It's the end of your pregnancy. You're big, you're tired, and you're beyond ready to meet the tiny person who has been making their home in your body for the better part of a year. With every twinge in your belly or ache in your back, you're wondering, "Is that a contraction?" Unfortunately, many people will have quite a few labor "scares" before the active stage actually begins.
Prodromal labor, sometimes called false labor, is a common occurrence for women in the last few weeks of pregnancy. Here's the lowdown on what it is, why it happens, and how long prodromal labor lasts.
Prodromal labor has a lot of names: pre-labor, false labor, latent labor. It's basically “when you have contractions, at term, not resulting in a delivery,” says Colleen Wittenberg, M.D., an Ob-Gyn with Kaiser Permanente in Riverside, CA.
You may have heard of women heading to the hospital, breathing through strong contractions the whole way there, just to be told in triage that what they're feeling isn't "real" labor and that they should go home and wait. Frustrating, right? This kind of labor can present in different ways for different people, so it's often hard to pin down.
Kristi Angevine, M.D., an Ob-Gyn in Chattanooga, Tenn., explains that prodromal labor usually presents as "contractions that range from mild to strong and may be regular or irregular in their frequency and duration."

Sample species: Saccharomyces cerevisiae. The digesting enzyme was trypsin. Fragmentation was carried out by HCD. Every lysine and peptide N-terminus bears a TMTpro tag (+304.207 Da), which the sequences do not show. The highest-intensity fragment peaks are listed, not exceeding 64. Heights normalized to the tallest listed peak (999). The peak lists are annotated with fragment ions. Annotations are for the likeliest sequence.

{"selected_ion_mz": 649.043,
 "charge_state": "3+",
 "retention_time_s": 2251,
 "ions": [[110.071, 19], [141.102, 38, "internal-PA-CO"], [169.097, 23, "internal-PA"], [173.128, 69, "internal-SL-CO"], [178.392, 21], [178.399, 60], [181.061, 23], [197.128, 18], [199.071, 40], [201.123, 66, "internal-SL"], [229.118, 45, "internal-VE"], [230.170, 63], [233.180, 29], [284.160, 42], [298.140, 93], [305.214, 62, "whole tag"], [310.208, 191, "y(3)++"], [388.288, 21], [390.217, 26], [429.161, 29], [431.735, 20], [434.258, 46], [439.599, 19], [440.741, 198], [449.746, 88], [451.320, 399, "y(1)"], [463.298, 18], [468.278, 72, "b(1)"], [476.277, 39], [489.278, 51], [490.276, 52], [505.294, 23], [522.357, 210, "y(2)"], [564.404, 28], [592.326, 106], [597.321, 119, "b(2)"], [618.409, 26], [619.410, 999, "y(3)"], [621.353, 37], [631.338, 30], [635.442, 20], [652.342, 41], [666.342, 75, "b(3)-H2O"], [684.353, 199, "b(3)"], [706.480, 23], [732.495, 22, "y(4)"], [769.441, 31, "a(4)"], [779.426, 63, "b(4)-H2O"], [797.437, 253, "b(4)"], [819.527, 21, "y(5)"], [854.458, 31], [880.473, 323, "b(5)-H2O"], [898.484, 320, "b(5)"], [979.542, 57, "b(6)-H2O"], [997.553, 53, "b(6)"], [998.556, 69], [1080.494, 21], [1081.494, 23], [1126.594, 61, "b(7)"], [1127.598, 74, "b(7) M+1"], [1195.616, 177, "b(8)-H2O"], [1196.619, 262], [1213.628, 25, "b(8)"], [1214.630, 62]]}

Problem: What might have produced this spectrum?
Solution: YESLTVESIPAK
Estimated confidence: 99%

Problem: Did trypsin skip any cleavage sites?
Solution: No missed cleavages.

These contractions might come and go, but they're usually less than every 5 minutes and do not become more frequent. There can be pelvic/back pressure, abdominal tightening, vaginal discharge, and scant spotting, but no heavy bleeding. The main thing about false labor to remember is that it consists of contractions that are not progressing into more active labor or dilating your cervix.
There’s no direct cause of prodromal labor; often it can result from a long day, stress, or lots of physical activity, but most often it's just your body getting ready to go into labor for real.
Kaylah Rondon, M.D., a physician at Atlantic Medical Group’s Women’s Health in Westfield, NJ, says prodromal labor can can last anywhere from a few hours to a few weeks before actual labor kicks in. Some birth professionals think that extended prodromal labor is related to the baby's position in the uterus, but there's no consensus for that being a factor.
If you experience prodromal labor, don't get discouraged: it's normal—and if you're worried, speak to your Ob-Gyn. While it may not mean that you're going to meet your baby in the next few hours (or even days) experiencing prodromal labor does mean that your body is getting ready for real labor, prepping for the process that's going to bring your baby to you. That's ultimately a good thing.